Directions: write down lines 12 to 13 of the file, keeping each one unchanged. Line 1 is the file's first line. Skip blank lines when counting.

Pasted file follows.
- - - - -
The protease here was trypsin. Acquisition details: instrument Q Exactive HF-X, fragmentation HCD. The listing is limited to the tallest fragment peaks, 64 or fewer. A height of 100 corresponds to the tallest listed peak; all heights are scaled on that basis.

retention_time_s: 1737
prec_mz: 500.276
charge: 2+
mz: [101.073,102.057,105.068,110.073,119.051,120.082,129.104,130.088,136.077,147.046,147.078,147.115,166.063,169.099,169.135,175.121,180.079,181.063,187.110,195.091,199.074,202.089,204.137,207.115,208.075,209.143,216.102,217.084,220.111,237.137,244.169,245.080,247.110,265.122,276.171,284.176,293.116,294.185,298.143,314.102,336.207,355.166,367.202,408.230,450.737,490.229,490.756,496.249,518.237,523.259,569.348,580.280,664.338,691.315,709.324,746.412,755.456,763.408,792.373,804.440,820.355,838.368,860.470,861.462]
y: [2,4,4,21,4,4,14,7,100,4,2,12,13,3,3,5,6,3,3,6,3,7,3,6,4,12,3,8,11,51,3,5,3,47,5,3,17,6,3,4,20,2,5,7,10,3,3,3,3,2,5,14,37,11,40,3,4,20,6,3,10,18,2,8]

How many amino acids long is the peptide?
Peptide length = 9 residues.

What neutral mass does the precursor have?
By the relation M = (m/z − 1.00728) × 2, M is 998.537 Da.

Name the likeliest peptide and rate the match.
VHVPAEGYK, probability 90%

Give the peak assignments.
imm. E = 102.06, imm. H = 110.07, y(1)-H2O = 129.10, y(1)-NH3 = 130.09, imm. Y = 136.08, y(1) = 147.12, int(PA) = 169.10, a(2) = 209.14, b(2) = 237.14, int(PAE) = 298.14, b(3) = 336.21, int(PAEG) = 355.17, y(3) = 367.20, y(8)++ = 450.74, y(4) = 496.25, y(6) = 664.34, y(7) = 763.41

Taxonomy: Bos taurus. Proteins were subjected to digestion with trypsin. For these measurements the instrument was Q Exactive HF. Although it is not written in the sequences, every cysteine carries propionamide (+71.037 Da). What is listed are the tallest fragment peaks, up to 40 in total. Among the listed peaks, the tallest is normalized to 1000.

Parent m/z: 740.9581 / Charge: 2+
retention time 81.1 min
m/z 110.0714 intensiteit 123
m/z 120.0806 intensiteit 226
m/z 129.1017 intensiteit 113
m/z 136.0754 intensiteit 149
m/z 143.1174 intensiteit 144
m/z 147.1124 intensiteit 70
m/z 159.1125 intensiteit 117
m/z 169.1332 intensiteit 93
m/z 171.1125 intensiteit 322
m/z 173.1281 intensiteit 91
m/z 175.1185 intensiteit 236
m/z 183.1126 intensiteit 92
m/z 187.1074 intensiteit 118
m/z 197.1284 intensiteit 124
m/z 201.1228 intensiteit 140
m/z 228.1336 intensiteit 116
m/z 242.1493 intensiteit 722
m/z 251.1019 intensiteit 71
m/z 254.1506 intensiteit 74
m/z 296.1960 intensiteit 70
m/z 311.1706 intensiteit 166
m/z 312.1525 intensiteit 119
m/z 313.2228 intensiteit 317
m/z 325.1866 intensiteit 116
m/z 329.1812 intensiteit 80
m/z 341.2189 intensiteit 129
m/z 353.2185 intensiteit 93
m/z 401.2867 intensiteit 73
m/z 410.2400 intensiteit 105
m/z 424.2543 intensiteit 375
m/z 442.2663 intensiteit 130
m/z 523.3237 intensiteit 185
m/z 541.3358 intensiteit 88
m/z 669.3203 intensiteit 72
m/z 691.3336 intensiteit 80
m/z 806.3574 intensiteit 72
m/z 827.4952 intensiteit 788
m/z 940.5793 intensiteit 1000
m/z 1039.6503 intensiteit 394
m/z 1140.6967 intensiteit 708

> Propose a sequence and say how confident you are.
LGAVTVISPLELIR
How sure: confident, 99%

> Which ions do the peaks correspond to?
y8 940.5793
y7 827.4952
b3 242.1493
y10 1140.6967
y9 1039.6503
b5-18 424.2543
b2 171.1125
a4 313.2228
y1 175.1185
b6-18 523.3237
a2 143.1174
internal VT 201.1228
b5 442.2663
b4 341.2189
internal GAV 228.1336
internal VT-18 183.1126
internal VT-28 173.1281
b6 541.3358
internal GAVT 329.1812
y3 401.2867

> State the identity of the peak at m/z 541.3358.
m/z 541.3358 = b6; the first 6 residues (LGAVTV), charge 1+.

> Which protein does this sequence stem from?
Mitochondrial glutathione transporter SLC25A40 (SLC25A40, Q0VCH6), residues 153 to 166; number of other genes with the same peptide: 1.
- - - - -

VHVPAEGYK, probability 90%

Give the peak assignments.